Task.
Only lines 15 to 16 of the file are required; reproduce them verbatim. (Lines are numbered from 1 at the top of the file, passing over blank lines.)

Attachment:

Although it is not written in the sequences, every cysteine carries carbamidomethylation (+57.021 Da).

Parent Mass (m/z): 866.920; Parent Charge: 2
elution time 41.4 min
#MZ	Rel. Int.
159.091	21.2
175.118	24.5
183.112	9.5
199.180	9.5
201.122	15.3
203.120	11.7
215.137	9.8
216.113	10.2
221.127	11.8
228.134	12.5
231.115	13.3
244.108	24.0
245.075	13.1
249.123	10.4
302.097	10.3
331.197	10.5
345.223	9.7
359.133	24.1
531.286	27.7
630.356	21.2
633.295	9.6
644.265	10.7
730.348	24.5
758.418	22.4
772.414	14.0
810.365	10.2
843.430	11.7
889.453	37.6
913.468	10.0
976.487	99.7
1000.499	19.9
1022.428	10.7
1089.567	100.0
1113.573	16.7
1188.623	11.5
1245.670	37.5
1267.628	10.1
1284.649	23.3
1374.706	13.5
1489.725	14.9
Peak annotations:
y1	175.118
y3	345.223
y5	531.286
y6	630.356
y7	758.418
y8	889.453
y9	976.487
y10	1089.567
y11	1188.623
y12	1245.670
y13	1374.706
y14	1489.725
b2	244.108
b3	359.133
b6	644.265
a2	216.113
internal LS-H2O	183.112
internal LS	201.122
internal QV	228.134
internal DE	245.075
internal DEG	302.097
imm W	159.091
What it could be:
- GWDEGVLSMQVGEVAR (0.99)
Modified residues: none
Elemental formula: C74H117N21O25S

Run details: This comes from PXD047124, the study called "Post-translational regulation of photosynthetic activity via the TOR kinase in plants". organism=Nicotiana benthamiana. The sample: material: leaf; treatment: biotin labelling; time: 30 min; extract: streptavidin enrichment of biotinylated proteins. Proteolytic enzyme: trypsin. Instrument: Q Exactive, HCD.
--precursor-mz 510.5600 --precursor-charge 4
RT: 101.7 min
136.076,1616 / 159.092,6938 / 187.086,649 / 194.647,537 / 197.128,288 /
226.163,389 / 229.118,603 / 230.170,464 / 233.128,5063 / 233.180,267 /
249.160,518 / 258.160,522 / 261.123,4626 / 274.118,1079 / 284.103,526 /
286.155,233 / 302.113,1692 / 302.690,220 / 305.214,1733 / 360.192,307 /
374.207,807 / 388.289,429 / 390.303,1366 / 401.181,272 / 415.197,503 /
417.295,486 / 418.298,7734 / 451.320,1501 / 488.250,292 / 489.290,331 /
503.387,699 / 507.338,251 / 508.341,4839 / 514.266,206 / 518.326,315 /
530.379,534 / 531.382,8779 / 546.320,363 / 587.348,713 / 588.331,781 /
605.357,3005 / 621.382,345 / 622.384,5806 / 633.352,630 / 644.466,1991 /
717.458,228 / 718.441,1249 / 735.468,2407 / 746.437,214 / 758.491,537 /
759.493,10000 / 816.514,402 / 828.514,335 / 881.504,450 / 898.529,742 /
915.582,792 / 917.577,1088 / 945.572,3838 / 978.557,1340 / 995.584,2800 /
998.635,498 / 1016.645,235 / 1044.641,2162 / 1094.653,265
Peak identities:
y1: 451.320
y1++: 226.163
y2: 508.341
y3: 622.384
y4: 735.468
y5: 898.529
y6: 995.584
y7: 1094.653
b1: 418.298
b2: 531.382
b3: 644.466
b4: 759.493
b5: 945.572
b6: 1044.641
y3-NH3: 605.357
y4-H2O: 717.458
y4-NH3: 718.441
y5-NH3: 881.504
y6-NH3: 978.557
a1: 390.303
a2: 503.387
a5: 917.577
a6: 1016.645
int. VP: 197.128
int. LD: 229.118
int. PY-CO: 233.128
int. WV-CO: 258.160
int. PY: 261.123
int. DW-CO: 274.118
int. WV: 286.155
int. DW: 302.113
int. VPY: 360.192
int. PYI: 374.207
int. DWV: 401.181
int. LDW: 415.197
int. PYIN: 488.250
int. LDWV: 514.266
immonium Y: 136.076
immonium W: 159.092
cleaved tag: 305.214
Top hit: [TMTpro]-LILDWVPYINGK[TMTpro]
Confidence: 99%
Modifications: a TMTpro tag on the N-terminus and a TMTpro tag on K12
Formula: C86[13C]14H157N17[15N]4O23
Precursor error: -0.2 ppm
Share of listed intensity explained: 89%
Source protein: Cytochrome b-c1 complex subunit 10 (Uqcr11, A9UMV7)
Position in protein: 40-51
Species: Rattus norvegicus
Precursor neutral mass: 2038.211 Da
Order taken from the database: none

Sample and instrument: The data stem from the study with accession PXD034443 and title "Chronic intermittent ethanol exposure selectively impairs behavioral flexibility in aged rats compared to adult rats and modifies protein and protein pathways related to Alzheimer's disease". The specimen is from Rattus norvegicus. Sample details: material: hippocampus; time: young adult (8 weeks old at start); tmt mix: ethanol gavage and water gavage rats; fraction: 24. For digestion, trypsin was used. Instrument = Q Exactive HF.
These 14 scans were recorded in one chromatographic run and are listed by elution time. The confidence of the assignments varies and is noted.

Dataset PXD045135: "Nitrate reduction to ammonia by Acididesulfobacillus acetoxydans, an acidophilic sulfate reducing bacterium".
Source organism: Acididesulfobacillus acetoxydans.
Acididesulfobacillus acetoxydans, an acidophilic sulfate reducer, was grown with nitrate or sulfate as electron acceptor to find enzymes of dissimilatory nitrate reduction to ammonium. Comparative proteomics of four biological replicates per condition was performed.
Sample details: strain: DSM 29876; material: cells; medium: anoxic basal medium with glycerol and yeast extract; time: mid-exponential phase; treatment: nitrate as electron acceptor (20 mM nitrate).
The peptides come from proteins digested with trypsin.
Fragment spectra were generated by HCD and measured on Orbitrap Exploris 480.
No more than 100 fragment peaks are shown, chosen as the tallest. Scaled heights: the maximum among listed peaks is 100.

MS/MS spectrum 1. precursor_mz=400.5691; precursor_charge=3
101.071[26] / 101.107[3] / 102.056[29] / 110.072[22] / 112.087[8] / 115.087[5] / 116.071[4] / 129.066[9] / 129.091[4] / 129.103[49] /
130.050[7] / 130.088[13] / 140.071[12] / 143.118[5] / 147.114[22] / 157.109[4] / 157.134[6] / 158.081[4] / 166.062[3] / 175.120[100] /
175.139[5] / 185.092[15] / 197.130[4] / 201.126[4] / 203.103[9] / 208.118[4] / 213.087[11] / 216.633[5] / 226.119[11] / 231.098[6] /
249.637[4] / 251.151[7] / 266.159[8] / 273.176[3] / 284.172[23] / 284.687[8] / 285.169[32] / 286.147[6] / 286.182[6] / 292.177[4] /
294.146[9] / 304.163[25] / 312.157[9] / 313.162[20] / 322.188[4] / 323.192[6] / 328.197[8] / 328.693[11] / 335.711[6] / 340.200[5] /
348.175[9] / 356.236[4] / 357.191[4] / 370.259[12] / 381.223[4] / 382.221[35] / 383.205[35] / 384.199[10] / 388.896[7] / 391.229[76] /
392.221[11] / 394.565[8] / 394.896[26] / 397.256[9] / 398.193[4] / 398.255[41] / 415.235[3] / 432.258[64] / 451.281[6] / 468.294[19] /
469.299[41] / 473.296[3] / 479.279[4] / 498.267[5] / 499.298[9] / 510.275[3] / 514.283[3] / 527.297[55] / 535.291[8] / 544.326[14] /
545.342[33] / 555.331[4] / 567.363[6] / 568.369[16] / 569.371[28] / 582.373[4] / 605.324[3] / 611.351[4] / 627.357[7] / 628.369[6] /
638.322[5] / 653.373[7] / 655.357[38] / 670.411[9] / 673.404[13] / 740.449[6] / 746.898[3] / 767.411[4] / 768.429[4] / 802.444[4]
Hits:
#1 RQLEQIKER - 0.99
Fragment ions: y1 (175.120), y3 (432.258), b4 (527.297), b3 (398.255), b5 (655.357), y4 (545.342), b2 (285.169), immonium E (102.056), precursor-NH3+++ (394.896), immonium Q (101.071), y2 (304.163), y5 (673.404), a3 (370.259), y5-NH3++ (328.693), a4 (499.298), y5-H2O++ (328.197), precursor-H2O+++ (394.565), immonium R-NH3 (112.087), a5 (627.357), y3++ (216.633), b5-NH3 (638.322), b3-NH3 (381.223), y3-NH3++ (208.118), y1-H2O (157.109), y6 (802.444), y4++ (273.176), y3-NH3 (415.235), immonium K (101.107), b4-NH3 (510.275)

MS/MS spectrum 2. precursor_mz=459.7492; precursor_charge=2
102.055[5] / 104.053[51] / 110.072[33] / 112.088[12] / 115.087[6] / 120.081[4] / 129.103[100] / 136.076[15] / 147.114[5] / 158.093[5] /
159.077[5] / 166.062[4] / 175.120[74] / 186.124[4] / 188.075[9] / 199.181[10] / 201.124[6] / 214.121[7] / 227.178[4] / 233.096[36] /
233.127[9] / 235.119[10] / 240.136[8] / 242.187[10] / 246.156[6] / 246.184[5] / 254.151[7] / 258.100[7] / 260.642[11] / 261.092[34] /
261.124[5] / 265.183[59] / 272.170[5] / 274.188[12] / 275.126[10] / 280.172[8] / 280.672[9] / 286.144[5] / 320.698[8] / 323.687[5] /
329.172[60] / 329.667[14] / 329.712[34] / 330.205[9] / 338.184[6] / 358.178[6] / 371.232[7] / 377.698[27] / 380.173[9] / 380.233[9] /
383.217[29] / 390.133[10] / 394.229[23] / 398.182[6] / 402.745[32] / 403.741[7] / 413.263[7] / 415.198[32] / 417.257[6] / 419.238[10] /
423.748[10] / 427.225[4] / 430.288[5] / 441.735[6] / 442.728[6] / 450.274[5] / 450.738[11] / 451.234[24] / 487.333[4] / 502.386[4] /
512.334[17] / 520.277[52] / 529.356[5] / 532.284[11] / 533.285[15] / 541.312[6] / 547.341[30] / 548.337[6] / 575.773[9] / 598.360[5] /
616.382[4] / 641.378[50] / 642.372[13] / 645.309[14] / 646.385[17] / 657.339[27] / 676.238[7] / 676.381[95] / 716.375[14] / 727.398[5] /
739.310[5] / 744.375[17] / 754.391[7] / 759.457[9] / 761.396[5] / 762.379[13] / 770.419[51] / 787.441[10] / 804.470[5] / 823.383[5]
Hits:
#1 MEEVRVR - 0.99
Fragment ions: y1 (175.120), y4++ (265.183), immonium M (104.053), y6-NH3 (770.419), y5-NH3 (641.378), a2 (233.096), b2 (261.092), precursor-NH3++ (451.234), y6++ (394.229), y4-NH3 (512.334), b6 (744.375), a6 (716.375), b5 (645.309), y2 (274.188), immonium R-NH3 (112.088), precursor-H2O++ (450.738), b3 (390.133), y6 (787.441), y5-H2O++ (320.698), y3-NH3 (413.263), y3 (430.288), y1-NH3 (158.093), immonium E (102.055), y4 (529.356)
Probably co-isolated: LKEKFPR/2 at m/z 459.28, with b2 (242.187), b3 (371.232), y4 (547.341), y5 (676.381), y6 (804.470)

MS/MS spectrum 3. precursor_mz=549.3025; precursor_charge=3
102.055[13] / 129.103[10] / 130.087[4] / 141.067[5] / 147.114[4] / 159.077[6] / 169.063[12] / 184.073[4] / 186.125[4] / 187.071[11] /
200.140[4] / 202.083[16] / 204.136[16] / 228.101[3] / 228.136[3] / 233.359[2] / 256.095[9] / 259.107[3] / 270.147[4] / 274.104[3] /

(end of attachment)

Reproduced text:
231.115	13.3
244.108	24.0